Even though the system of production for clothes leaves a lot to be desired, it is still possible to make choices to respect the resources that have gone into making your clothes and minimize the environmental impact. Reduce, reuse, recycle - as the environmental mantra goes, and this can be applied to fashion as well.
REDUCE - We can reduce the number of clothes we buy – thereby reducing the resources consumed by the industry. Another way to reduce the use of new resources would be to buy vintage, pre-loved, or second-hand clothes.
To reduce the environmental impact, think about what your clothes are made from, and opt for natural fibers over synthetic fibers derived from fossil fuels, for example, wool, cotton, or linen over polyester, nylon, or acrylic. If you want to reduce the impact of water consumption and pesticides, think about organic cotton or cellulose-based textiles like Tencel or modal.
REUSE – buy high-quality pieces so you can wear them for longer, and hire or borrow items, especially if you are only going to wear them once. If the clothes are still in good condition, consider selling them or donating them to charity.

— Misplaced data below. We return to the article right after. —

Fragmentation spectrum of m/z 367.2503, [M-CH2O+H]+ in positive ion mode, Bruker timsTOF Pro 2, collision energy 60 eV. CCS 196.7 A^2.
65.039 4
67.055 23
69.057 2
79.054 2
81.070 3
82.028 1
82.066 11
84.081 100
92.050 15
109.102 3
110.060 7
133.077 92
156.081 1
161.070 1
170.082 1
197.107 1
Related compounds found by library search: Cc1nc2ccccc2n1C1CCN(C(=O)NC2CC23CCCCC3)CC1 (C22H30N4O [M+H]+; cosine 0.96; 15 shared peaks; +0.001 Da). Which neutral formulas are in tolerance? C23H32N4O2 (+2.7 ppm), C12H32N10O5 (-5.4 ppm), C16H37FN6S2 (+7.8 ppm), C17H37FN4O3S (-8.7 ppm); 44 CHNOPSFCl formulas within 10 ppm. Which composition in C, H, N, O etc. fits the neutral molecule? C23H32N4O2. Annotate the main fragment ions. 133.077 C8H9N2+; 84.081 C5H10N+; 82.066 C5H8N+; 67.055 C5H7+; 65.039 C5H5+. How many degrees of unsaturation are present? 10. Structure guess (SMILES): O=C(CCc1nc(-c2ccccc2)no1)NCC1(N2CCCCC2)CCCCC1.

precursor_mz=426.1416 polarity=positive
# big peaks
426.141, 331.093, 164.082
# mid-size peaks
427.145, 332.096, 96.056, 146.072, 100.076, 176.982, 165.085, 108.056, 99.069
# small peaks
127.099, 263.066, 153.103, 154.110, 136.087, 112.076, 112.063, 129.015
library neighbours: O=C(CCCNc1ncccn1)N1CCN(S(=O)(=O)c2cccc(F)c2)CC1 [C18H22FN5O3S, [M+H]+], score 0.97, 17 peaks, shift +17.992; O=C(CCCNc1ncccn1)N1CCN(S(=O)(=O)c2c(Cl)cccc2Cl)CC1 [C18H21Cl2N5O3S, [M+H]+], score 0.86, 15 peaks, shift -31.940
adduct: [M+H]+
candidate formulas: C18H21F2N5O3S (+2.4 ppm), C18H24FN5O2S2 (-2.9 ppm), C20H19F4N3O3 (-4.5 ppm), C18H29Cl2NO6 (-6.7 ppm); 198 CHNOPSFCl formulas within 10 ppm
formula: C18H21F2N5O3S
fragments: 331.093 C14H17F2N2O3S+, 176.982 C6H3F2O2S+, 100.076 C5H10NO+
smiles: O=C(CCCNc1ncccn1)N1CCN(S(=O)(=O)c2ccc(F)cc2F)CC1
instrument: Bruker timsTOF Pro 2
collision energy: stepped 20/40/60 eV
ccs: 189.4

RECYCLE – Clothes and shoes can be recycled in textile recycling bins. Those items that can be reused will be sorted, and those that have reached the end of their life will be turned into industrial scraps, so they will have some sort of second life.
We have only discussed what clothes are made from; you can also consider whether they are ethically made, although this is a longer discussion.
In short, the power is in your hands. If you want to reduce the impact of your fashion choices - show the corporations you care about what your clothes are made of, buy differently, choose consciously, and support new models of fashion that reduce impact.
Fashion has always been a way to indicate who you are to the world - so now is the time to think about what you want your clothes to say about the kind of world and future that we should aim for.